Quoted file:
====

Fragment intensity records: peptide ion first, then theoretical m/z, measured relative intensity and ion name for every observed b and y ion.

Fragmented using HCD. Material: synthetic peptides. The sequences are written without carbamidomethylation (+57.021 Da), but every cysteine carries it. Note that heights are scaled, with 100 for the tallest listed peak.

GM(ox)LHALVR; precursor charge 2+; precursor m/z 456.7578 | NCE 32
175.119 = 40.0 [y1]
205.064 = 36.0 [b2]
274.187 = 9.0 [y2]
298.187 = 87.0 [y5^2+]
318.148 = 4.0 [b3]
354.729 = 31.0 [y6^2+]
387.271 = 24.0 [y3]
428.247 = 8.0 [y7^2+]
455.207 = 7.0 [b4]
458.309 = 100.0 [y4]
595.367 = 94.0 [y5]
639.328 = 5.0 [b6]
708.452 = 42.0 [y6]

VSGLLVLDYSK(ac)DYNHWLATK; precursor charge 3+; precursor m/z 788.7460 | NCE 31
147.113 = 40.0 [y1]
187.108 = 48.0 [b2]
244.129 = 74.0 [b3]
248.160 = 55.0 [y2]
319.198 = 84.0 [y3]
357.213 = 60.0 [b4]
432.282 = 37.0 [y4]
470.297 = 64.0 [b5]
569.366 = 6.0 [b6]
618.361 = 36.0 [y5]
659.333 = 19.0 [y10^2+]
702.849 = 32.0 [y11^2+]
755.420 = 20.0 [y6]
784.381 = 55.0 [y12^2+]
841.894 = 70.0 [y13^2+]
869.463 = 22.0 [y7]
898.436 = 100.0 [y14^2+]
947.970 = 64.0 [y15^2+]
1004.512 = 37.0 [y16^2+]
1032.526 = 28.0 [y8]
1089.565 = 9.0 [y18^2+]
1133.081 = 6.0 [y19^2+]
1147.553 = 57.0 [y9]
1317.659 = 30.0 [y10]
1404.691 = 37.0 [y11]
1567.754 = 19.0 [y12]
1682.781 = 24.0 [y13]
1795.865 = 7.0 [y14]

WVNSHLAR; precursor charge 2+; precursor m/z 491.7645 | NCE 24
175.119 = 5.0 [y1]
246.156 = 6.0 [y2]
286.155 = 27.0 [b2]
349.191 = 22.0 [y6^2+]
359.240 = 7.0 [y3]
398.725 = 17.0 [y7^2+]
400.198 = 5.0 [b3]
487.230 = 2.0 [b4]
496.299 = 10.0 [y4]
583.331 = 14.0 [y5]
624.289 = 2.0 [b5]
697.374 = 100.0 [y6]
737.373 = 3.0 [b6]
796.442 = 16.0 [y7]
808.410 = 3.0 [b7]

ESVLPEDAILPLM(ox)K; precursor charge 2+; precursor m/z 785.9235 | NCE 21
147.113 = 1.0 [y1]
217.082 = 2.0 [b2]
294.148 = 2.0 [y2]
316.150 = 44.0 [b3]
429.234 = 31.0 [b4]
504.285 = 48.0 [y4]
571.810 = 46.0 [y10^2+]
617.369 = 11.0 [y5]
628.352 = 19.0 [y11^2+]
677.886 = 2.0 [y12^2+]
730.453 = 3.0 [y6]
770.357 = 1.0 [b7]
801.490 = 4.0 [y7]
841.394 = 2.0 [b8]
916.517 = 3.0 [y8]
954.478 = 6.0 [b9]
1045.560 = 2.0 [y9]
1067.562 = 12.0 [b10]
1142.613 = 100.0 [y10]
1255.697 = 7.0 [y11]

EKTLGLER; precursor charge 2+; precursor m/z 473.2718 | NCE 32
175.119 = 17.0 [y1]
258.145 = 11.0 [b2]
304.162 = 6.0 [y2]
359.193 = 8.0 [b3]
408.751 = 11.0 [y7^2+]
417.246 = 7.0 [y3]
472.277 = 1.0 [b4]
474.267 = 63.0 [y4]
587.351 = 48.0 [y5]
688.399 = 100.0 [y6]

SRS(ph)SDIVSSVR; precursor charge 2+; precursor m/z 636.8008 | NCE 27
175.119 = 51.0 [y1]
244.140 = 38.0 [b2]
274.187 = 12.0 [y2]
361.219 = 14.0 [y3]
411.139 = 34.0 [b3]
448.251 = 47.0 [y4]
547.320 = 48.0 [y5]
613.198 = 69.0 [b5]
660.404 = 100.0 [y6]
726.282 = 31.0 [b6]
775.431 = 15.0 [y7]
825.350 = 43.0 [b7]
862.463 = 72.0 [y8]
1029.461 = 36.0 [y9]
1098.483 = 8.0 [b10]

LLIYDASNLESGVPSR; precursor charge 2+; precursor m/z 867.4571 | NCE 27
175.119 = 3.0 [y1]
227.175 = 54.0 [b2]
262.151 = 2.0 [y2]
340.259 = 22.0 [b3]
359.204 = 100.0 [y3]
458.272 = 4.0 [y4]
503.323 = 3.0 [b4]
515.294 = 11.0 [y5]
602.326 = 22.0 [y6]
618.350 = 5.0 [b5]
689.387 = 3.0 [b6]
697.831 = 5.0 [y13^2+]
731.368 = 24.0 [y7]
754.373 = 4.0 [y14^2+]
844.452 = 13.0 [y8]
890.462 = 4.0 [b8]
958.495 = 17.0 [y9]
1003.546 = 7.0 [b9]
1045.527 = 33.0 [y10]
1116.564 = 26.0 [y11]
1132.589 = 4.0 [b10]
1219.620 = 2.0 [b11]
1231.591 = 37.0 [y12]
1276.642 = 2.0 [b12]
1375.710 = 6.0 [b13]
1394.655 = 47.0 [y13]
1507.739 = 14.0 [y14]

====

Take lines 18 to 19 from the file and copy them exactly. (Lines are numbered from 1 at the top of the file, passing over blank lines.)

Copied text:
147.113 = 40.0 [y1]
187.108 = 48.0 [b2]